HomePick of the Day1963 Pontiac Bonneville convertible

1963 Pontiac Bonneville convertible


1963 Pontiac Bonneville was driven from Georgia to Colorado last year
1963 Pontiac Bonneville was driven from Georgia to Colorado last year

Full-size Pontiacs were redesigned for the 1963 model year with a pair of vertically stacked headlamps at either end of the grille and parentheses-style tail lamps at the back. With the overall styling getting more squared lines, the overall look was longer and lower.

Pick of the Day is a 1963 Pontiac Bonneville convertible, being sold by its private owner, who notes the car has traveled only 82,056 miles since new, including being driven last year from Atlanta, Georgia, to Edwards, Colorado, “with no issues.”

A wide-track Pontiac
A wide-track Pontiac

The advertisement on ClassicCars.com notes that the Bonneville is “tri-black,” with recently detailed original black paint, black leather interior and a new black power convertible top with a black boot “in excellent shape, works/locks great.”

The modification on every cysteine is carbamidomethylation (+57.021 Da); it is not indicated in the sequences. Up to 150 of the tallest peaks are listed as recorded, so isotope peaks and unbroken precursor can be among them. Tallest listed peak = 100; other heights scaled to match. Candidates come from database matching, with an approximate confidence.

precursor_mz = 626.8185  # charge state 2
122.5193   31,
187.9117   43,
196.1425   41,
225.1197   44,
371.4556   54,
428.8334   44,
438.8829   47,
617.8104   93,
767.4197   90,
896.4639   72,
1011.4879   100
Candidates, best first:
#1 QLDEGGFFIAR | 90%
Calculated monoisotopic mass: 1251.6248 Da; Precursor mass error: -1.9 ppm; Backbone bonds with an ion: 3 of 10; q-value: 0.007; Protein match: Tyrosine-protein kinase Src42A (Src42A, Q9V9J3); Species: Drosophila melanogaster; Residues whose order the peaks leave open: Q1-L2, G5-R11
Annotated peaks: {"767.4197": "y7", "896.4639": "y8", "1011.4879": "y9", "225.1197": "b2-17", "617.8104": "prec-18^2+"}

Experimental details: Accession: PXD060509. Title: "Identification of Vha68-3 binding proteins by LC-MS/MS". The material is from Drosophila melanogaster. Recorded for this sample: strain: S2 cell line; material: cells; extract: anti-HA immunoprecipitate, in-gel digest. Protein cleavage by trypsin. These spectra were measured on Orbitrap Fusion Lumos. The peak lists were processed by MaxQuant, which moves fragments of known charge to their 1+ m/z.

Other recent improvements are a new heater core, new power brakes and new 15-inch whitewall radial tires (including a new spare). The car also has power steering and power windows.

“Always garaged/covered,” the seller notes.

“Runs at 75 mph highway speeds, strong at 9,000 feet, pulls the mountain passes with ease,” the seller assures.

Power comes from a 389 cid V8 linked to a Hydra-matic automatic gearbox.

The asking price, which includes two unfinished fender skirts and a 1963 Pontiac shop manual and new car cover, is $28,500.

To view this listing on ClassicCars.com, see Pick of the Day.




Larry Edsall
Larry Edsall
A former daily newspaper sports editor, Larry Edsall spent a dozen years as an editor at AutoWeek magazine before making the transition to writing for the web and becoming the author of more than 15 automotive books. In addition to being founding editor at ClassicCars.com, Larry has written for The New York Times and The Detroit News and was an adjunct honors professor at the Walter Cronkite School of Journalism and Mass Communication at Arizona State University.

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